The federal government responded to this by lowering the tax rate on dividends to encourage companies to use them more often as a tool to distribute income, though apparently that was done in a complicated way. I personally believe that paying taxes is part of being a good citizen, and I’ve persisted to believe that even during administrations I disapproved of. It’s unfortunate that there’s such resistance to dividends, because it makes sense to me that it is a more honest reflection of company performance than stock price, and therefore dividends could play the effective role of aligning the interests of shareholders, employees and management.

My inner-engineer points out that we’d need to change employee stock compensation from options to stock and management would have to figure out how that’s done. And to be technically correct investors still need to close the gap on management compensation to ensure that everyone’s incentive compensation comes via dividends. So using dividends still leaves a structure of the board being the place where investors negotiate with the friends of management (because how else do you get on a board?) over the application of company-created value and the rest of society just has to hope that they see themselves as stewards rather than win-lose competitors.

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I had a great conversation this week with someone who runs a community development venture capital fund. We got down to the core with each other of “what brings you to this table?” The table in this case is a fund designed to make money but balance that with growing jobs in the community. We ended up talking about how people get rewarded for hard work and how much luck is involved. I think interestingly we come to a similar place but from different directions: I get the sense he too often has been accused of merely being lucky and not working for what he has. I on the other hand feel I’ve witnessed many people take good fortune as a validation of superiority. The truth is that we’ve both worked hard, and we’ve both had some good opportunities.

The components of success: hard work, inspiration, opportunity. Looking at those as ingredients suggests that merely being exposed to opportunity is enough and that if one doesn’t take advantage of it then there’s either a lack of smarts or a lack of hard work. With that kind of framing it’s automatic to blame the non-achieving individual. But hard work isn’t an addable ingredient like that with a single opportunity. There needs to be infrastructure. When I look at how I’ve developed in my own life, and I reflect on sociology writings I’ve read about ambition and success, one opportunity is not enough. There needs to be a sequence of opportunities at the right time that create a reach opportunity with a reasonable chance of success to reward and thereby reinforce the hard work. That prepares the person to reach a little higher for the next opportunity. Multiple opportunities also give one a chance to recover from a setback. It’s pretty complicated to line up just the right set of learning so we can’t hand out opportunities like prizes on a game show: it needs to be raining opportunities of all kinds for people to get what they need to grow and become the best they can be.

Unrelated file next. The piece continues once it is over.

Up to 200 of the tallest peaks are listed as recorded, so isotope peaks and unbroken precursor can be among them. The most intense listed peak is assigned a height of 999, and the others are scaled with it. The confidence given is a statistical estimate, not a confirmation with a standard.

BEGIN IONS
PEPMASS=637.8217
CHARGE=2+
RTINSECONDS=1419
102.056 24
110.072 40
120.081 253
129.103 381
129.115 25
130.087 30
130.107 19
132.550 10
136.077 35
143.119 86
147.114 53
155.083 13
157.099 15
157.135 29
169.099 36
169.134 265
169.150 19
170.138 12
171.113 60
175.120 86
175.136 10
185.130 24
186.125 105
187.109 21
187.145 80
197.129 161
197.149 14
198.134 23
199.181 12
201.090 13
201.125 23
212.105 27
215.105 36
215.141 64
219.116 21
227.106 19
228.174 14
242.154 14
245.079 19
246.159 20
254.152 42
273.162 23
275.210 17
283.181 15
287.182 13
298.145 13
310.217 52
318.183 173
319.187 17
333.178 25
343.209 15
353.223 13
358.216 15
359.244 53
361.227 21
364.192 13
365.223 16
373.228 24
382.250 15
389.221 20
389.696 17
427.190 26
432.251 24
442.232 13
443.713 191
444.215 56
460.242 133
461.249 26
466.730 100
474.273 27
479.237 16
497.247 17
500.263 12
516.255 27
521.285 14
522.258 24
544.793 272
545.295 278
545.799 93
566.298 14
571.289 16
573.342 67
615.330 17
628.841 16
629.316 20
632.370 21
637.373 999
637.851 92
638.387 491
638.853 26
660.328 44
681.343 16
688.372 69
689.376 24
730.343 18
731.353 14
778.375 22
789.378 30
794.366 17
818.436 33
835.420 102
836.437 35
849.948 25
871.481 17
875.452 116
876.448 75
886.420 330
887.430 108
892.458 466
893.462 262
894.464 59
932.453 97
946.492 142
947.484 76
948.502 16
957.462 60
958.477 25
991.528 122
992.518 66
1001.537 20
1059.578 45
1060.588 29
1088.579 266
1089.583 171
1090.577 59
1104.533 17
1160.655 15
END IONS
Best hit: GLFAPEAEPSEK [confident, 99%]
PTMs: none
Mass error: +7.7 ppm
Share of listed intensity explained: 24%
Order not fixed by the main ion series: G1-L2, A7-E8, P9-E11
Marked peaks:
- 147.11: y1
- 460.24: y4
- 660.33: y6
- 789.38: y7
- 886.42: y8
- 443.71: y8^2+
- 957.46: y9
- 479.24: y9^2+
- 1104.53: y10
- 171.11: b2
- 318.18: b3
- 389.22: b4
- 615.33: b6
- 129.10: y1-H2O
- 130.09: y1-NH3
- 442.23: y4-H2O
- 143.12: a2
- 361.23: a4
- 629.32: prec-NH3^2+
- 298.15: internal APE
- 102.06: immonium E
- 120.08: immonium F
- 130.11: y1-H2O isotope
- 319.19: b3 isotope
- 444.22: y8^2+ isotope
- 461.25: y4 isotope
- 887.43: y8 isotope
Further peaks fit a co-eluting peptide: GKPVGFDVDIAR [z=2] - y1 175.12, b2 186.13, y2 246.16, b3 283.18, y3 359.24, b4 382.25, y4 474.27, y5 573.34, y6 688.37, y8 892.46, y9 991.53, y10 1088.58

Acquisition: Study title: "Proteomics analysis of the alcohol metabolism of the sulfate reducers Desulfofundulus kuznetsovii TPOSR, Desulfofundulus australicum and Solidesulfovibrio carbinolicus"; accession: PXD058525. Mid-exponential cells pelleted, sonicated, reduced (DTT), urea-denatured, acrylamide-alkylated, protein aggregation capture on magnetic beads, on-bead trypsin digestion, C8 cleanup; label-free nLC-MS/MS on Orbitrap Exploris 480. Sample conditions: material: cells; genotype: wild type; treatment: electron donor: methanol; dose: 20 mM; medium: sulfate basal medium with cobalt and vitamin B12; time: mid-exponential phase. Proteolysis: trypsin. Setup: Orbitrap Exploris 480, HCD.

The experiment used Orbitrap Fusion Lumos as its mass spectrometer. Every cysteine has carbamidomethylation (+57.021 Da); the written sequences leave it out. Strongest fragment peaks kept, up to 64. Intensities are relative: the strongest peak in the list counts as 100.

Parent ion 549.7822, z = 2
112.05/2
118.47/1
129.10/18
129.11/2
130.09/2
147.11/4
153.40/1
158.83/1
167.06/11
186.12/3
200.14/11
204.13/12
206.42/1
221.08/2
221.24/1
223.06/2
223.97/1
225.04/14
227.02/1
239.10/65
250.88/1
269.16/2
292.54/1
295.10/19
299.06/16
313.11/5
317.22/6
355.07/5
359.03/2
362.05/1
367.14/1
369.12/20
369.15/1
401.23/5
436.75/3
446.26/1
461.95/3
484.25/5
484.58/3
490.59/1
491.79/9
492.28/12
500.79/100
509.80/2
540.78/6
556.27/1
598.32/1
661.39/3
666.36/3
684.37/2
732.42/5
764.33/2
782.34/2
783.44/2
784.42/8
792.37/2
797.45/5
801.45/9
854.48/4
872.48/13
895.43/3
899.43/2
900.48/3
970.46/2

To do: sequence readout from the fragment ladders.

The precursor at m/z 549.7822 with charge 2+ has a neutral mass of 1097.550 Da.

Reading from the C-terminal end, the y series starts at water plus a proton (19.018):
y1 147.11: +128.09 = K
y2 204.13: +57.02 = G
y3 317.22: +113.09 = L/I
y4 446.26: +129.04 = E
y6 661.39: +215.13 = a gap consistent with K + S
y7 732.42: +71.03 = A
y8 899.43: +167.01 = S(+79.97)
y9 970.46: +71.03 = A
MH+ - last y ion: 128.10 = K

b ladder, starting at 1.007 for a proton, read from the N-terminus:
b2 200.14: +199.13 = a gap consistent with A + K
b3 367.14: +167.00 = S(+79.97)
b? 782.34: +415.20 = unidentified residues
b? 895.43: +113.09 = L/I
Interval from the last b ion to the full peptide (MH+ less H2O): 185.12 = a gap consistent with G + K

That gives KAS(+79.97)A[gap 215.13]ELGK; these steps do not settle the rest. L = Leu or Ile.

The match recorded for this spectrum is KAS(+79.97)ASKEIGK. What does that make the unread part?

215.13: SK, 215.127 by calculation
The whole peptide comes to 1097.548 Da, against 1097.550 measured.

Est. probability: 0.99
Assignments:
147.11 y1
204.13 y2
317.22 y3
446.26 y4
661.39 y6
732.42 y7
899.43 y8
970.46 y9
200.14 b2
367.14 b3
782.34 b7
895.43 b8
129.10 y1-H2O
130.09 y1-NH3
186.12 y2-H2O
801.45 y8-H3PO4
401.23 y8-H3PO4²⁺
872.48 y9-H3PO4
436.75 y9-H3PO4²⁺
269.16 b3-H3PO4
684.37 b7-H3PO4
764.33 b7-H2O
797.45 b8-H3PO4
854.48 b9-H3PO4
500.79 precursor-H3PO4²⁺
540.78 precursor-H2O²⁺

I guess that’s what attracts me to this nexus of private equity and economic development. I want to help create a fertile environment where lots of people get to experiment and develop at lots of stages, not just the well-off, or the married to someone who can support me, or the young pup who reminds the well-off of their younger selves. We need fertile ground and lots of seeds if we want a vibrant economy.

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A quote I transcribed a couple years ago from a recorded speech that alas still sits on my desk.

“There are obvious and almost facile connections between the war in Vietnam and the struggle I and others have been waging in America. A few years ago there was a shining moment in that struggle. It seemed as if there was a real promise of hope for the poor, both black and white, through the poverty program. There were experiments, hopes, new beginnings. Then came the build-up in Vietnam and I watched this program broken and [?] as if it were some idle political plaything of a society gone mad on war. And I knew that America would never invest the necessary funds or energies in rehabilitation of its poor as long as adventures like Vietnam continue to draw men and skills and money, like some demonic destructive suction tube.”